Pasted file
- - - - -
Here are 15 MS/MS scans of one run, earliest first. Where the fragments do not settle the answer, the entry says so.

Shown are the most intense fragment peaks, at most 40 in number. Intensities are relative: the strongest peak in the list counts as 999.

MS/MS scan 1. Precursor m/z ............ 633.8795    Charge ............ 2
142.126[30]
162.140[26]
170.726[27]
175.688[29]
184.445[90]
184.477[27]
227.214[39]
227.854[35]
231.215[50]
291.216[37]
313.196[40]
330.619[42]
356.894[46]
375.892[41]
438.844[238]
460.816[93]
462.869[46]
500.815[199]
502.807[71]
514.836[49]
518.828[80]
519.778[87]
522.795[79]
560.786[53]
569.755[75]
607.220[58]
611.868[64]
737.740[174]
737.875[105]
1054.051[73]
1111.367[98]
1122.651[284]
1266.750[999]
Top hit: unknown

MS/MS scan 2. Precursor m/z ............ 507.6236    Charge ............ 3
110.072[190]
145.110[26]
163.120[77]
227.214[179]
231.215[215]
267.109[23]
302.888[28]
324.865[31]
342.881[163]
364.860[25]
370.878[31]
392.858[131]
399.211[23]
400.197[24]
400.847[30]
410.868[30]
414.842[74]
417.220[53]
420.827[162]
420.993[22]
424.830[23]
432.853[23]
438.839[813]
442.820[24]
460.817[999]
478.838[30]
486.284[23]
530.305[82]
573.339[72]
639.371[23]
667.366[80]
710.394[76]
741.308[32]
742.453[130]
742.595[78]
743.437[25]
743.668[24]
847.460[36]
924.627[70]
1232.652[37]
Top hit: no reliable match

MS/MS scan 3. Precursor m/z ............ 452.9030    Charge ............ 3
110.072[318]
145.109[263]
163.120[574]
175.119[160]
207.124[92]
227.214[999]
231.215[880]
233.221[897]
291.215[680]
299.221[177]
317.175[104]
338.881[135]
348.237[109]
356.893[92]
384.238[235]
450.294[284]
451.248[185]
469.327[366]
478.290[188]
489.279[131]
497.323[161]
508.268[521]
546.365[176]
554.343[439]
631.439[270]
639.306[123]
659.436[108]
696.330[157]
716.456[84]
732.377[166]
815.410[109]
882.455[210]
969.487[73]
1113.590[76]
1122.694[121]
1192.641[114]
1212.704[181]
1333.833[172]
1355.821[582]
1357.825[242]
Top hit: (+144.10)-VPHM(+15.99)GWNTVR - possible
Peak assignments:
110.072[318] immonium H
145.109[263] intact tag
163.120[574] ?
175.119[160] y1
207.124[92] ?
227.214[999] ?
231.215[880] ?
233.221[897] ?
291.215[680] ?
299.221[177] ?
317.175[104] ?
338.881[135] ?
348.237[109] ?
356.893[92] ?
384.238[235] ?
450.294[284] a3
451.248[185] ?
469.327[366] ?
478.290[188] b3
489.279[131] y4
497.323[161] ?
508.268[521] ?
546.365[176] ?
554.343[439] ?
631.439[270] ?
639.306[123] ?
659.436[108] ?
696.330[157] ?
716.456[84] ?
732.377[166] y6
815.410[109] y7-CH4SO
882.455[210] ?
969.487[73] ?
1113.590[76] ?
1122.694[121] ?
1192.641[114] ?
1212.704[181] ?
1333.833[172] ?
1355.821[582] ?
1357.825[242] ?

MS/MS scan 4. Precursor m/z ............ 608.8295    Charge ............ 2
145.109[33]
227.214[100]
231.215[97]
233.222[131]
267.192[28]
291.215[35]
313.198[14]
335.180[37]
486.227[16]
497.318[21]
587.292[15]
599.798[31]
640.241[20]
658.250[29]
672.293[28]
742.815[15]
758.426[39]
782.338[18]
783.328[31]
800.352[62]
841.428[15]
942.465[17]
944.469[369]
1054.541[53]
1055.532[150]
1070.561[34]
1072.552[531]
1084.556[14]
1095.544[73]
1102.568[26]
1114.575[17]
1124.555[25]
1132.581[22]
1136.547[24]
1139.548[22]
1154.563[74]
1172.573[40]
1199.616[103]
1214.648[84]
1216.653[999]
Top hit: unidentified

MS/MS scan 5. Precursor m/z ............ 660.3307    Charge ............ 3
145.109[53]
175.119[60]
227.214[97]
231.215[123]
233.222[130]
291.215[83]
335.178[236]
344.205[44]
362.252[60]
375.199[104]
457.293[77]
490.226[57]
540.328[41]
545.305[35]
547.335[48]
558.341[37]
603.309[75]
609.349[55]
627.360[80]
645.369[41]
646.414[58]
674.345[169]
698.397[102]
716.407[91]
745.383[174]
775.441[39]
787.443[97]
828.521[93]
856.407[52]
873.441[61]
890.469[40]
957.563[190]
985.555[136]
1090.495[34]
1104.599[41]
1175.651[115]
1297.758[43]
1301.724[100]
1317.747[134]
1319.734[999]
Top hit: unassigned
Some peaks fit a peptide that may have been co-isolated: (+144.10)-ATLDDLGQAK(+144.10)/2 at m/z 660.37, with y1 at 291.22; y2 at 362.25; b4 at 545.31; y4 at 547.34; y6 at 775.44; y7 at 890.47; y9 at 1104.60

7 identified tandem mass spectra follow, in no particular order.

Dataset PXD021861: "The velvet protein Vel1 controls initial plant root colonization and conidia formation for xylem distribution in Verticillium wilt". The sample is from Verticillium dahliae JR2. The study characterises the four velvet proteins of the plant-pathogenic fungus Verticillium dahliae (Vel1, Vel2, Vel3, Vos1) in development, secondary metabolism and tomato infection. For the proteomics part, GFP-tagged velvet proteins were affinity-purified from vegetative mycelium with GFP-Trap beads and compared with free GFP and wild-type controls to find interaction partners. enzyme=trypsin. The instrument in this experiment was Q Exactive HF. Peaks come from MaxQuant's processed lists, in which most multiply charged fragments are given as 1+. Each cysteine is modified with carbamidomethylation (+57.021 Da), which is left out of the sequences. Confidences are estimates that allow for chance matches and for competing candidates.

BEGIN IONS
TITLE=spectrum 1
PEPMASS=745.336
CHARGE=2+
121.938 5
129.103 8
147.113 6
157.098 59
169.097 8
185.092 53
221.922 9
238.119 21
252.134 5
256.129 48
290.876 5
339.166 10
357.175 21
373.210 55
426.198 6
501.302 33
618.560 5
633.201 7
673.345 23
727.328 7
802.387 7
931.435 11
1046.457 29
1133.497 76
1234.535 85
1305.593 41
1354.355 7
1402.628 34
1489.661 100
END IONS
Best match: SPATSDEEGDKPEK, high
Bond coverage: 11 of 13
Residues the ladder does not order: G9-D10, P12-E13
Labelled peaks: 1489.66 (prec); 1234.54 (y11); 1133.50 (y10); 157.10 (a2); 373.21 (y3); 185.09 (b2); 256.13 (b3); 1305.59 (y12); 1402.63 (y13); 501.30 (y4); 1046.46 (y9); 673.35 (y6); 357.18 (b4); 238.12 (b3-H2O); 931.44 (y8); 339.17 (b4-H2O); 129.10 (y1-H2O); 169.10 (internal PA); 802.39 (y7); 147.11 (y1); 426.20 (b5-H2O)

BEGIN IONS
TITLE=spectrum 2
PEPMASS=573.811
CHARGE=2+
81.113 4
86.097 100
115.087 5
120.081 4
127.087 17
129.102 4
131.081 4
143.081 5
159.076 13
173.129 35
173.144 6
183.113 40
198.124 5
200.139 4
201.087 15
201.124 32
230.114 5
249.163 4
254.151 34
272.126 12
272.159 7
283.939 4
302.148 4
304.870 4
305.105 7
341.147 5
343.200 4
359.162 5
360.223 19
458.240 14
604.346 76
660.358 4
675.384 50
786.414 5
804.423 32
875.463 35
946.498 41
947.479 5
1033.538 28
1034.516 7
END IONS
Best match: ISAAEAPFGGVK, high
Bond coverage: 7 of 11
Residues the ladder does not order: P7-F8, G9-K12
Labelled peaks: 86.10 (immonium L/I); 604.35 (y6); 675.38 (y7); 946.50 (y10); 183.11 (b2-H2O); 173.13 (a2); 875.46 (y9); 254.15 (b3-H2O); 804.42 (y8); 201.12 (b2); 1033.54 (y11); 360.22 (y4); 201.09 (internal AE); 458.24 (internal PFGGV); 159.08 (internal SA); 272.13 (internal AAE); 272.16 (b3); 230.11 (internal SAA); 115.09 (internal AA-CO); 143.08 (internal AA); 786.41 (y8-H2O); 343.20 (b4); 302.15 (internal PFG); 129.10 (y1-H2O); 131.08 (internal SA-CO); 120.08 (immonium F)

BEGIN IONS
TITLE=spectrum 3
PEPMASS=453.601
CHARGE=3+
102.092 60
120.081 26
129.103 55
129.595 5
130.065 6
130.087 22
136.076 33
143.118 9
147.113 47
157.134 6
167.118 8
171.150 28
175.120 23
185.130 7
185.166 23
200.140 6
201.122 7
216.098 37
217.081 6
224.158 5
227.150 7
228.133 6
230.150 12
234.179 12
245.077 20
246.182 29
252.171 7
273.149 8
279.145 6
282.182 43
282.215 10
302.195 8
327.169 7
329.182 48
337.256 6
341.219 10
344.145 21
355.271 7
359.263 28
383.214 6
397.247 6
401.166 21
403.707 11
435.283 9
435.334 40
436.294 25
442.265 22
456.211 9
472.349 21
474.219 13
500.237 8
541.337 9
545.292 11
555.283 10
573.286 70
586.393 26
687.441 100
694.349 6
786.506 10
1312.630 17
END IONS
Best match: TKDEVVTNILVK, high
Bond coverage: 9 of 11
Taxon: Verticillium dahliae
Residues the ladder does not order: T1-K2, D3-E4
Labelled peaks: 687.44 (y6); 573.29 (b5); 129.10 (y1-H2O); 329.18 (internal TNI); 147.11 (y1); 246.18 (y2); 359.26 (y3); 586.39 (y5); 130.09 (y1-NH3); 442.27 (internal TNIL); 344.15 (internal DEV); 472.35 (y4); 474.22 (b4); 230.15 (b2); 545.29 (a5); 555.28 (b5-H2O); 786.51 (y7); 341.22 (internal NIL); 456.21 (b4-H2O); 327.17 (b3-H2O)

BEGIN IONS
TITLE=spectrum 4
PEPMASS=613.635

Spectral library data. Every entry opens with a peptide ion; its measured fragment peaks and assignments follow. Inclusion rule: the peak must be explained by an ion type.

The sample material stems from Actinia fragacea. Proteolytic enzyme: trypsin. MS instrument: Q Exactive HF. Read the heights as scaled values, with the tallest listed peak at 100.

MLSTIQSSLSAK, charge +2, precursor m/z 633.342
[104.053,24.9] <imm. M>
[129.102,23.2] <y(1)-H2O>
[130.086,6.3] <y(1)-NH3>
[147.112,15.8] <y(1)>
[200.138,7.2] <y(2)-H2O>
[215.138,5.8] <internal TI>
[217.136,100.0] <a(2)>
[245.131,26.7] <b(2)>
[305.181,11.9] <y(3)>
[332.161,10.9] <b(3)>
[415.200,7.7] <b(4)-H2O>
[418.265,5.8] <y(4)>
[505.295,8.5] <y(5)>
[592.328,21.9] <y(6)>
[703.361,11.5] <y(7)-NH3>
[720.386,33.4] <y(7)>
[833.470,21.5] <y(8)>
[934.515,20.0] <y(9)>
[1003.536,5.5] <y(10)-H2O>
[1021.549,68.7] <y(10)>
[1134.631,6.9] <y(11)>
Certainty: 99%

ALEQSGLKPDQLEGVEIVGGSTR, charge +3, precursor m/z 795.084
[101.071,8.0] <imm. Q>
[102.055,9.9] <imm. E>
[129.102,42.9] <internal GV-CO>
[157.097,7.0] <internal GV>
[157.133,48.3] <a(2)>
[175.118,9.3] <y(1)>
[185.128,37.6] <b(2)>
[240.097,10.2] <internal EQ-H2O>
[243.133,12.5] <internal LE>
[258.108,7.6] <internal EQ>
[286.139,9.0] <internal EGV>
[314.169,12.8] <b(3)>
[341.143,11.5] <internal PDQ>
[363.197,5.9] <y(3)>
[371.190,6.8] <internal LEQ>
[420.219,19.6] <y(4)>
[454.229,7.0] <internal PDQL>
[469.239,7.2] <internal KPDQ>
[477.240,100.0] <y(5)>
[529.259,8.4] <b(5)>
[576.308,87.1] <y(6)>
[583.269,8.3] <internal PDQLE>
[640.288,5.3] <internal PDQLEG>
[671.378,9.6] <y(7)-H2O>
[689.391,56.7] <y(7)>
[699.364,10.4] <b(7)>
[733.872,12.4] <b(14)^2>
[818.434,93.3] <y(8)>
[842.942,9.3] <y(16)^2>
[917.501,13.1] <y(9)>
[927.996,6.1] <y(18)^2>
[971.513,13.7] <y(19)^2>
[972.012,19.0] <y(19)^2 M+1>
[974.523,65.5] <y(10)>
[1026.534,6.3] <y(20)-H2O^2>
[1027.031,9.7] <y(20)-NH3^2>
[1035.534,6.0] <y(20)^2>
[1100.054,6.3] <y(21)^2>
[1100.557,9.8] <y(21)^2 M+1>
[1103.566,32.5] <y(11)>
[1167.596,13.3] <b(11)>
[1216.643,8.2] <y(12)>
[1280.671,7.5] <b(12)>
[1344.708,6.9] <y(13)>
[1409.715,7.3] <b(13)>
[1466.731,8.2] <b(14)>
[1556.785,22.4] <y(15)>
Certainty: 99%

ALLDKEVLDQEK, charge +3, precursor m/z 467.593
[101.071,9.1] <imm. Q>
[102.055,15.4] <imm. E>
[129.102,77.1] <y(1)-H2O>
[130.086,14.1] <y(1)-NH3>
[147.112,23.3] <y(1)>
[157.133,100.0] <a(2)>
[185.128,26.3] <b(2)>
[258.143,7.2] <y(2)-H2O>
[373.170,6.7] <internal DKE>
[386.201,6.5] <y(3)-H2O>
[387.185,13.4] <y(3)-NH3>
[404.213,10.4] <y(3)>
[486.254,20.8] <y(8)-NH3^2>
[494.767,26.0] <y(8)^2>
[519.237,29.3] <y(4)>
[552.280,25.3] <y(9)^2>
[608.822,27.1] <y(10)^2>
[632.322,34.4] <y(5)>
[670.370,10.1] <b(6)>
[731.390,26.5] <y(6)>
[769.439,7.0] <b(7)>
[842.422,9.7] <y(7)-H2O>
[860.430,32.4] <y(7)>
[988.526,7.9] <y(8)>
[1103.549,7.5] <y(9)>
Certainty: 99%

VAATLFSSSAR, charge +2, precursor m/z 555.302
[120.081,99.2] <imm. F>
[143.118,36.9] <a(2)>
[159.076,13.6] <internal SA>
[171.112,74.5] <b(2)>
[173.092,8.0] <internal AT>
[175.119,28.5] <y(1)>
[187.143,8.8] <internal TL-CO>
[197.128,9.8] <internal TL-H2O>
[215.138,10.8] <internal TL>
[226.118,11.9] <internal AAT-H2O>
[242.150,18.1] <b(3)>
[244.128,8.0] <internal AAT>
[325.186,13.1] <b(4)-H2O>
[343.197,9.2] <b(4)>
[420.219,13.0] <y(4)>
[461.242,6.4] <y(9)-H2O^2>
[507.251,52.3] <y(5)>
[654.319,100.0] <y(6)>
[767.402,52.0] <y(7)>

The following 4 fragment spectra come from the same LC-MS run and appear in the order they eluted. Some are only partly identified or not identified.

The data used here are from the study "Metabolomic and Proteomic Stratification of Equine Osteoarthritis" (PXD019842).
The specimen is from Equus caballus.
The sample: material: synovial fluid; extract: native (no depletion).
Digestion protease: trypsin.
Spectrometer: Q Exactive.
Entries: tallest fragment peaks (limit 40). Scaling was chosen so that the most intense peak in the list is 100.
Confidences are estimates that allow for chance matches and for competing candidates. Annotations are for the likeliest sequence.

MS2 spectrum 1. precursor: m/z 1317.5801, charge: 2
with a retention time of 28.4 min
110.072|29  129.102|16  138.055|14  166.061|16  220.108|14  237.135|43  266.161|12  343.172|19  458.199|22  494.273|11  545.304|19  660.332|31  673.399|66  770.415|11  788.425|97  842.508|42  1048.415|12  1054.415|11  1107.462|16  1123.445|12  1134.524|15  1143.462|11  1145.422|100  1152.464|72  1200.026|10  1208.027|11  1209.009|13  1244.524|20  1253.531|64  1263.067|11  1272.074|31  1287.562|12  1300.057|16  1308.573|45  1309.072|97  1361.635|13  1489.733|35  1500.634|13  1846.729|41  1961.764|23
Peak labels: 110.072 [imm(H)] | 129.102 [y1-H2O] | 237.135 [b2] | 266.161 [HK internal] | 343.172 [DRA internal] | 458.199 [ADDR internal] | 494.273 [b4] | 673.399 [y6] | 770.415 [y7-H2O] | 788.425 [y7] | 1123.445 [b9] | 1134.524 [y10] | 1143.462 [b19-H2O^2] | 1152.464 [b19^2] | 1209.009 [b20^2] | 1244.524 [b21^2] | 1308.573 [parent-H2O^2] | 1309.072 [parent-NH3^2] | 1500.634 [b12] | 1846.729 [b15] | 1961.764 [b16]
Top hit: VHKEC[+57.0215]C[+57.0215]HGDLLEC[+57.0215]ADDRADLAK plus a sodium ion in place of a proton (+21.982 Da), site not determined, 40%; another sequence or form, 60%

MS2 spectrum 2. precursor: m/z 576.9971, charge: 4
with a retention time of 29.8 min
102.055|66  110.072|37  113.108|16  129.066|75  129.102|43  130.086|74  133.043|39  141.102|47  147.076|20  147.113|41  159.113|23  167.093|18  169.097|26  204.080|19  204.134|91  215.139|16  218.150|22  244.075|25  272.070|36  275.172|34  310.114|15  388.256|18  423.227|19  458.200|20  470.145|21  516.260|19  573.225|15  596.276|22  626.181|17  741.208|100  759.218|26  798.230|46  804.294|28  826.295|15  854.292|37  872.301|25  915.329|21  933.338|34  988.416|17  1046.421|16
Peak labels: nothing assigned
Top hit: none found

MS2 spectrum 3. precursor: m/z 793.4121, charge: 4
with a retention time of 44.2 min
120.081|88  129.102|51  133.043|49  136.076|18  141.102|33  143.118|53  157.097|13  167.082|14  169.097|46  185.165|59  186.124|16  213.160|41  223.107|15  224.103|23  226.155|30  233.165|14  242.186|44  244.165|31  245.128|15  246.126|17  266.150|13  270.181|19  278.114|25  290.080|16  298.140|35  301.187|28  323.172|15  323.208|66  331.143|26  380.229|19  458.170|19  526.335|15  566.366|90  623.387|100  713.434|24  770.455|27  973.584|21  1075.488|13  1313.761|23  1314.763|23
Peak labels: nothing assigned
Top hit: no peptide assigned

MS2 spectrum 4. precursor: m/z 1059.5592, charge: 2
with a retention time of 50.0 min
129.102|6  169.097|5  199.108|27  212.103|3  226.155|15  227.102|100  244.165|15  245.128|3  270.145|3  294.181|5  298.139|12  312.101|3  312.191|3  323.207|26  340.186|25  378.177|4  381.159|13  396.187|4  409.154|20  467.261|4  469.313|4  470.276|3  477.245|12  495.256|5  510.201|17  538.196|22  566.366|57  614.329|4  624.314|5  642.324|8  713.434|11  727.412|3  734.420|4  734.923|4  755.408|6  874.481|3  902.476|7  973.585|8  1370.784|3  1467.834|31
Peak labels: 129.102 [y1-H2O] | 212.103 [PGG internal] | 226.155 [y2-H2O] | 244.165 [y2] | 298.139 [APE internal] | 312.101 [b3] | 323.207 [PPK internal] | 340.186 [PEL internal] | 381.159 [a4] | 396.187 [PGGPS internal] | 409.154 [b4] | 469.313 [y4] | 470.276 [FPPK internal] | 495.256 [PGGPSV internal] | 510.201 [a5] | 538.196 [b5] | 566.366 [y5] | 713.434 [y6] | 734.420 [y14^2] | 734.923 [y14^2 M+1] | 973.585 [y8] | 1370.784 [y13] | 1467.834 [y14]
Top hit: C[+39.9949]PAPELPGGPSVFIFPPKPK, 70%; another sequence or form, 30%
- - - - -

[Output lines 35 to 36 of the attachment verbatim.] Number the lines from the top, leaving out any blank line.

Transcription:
1122.651[284]
1266.750[999]